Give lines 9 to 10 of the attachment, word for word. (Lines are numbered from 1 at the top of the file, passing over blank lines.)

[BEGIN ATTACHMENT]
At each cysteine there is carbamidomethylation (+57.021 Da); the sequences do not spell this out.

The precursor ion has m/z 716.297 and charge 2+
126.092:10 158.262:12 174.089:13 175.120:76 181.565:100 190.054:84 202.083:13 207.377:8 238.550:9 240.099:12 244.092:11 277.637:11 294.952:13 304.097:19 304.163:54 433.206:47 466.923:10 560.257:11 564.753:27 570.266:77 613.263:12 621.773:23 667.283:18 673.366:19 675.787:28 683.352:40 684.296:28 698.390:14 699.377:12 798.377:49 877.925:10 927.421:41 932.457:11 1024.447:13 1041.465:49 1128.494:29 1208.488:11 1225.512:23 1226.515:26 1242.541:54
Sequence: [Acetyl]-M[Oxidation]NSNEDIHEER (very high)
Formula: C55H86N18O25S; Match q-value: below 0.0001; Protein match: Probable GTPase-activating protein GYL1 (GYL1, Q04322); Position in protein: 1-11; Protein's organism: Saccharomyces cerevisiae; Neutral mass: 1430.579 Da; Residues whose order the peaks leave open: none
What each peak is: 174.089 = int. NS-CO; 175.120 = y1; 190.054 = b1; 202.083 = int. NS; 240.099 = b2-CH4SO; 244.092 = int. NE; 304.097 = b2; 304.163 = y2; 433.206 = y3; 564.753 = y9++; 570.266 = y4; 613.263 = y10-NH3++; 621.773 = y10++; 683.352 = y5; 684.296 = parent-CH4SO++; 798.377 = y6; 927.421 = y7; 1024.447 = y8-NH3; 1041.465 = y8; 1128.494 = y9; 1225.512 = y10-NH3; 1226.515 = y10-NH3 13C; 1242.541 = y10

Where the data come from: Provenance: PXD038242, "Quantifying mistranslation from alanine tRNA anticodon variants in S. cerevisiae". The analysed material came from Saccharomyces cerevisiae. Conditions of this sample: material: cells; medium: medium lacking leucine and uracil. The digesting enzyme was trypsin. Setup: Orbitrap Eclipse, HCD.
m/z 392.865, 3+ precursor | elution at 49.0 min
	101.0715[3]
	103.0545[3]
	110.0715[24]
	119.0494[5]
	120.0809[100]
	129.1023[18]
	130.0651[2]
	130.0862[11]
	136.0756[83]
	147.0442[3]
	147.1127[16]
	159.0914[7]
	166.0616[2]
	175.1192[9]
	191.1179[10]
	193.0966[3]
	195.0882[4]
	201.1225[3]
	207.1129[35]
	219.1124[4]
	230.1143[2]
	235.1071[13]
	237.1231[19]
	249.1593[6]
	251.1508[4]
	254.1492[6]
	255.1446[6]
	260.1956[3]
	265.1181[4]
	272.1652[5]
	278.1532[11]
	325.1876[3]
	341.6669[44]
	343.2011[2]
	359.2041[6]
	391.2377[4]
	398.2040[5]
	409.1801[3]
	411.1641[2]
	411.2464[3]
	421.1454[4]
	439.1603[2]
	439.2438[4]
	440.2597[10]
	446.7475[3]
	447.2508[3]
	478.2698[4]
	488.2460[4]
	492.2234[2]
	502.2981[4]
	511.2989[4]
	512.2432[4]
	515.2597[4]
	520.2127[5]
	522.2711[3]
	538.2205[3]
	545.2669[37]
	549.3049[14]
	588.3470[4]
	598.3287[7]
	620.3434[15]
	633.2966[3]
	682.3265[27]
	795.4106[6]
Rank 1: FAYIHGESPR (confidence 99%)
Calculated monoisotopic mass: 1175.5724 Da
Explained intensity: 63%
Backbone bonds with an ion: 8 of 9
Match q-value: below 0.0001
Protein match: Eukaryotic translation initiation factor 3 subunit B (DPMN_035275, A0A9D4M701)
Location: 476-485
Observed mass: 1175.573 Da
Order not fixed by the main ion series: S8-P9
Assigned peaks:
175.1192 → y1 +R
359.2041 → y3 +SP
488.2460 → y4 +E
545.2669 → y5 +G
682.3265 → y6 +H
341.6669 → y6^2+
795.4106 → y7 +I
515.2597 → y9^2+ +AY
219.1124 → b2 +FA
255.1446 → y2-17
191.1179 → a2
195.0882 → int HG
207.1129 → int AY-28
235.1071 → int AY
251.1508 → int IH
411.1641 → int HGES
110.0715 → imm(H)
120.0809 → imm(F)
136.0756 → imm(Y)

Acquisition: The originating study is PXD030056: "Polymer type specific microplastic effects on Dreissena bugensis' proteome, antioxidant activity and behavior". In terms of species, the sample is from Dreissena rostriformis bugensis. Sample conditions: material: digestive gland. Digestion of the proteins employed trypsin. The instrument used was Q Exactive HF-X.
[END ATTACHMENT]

	101.0715[3]
	103.0545[3]